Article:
Home Food Street Vendors in Paris Are Selling Food Stored in Sewers: Report

Street Vendors in Paris Are Selling Food Stored in Sewers: Report

Street Vendors in Paris Are Selling Food Stored in Sewers: Report

  • Street vendors in Paris were found storing food in the city’s sewers, per Le Parisien. 
  • Several videos show vendors putting items into and taking them out of the ground.
  • The deputy mayor of Paris said tourists should be especially cautious of these vendors.

Street vendors in Paris have been caught storing food in the city’s sewers, local newspaper Le Parisien reported in October.

These vendors, who sell crepes and sandwiches, were found storing ingredients in manholes along the Champ-de-Mars near the Eiffel Tower, per the report.

“Many use frozen dough that has been stored in questionable conditions. To mask the smell and rancid taste, they sprinkle it with vanilla sugar,” one vendor told Le Parisien in French. The vendor was not identified in the report.

A video posted by Le Parisien showed several clips of people removing bags containing food from sewer access points and electricity grates. One clip showed a man placing a bucket underground and walking to a food cart. Business Insider could not independently verify the authenticity of the clips.

Crepe batter and other types of food, including meat and beverages, were also found stored in manholes, hatches, and vents, Le Parisien reported, citing a resident who lives in the 7th district — an affluent neighborhood and home to the Eiffel Tower. The food is then reheated and put up for sale, per the report, citing another local resident.

Frank Delvau, president of the Union of Hospitality Trades and Industries of Paris and the Ile-de-France, said the sellers represent a public health risk, noting they have no way to wash their hands, per Le Parisien. Some were seen selling “tainted merchandise, water bottles filled up at the tap,” Delvau said.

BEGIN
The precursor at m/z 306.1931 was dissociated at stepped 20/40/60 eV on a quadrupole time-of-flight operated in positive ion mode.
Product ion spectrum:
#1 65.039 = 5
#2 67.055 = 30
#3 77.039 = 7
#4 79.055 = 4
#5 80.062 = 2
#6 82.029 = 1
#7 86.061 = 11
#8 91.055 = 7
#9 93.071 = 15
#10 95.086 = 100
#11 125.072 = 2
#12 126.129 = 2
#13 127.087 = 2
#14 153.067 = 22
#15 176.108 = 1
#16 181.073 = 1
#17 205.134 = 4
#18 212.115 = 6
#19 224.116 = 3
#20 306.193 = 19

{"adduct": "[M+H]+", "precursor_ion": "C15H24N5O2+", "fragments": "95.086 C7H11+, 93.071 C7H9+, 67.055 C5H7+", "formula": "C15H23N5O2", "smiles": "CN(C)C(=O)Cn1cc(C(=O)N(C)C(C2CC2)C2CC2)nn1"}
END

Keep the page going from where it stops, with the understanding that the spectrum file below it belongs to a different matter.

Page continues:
Delvau said the food stands are not often not licensed. Many of the vendors themselves are undocumented and exploited by criminal organizations, he said.

They also present unfair competition for local licensed restaurants that “pay rent, fees, and need to face inspections from hygiene regulators,” said Delveau.

“We’re about a year away from the Olympics, and if we do nothing, it will become a veritable illegal food market around the Eiffel Tower,” David Zenouda, vice-president of the Union of Hospitality Trades and Industries of Paris and the Ile-de-France, told Le Parisien.

Nicolas Nordman, deputy mayor of Paris, told Le Parisien he was aware of the dangers these vendors pose, especially to people visiting the city.

“We must warn potential consumers, often tourists, of the dangerousness of the products on sale, because it is a real public health issue,” he said.

Rachida Dati, the mayor of the 7th district of Paris, told Le Parisien that the city has started cracking down on these unsanitary practices.

“In each intervention, the police seize and destroy 30kg of merchandise. During the week of September 11 to 16, they seized 380 bottles of water, 50 of wine, 200 of beer, and 90 ears of corn,” she said.

Paris police chief Laurent Nuñe spoke about putting an end to street vending before the 2024 Olympic Games. “We will, of course, have completely eradicated the phenomenon of street vending, fortune-telling and other delinquent activities,” Nuñe said, per Euronews.

This incident comes after an American tourist visiting in August voiced his concerns about Paris being infested with rats. And in September, the French capital reported battling a major bedbug infestation.

Nordman and Dati did not immediately respond to a request for comment from Business Insider, sent outside regular office hours.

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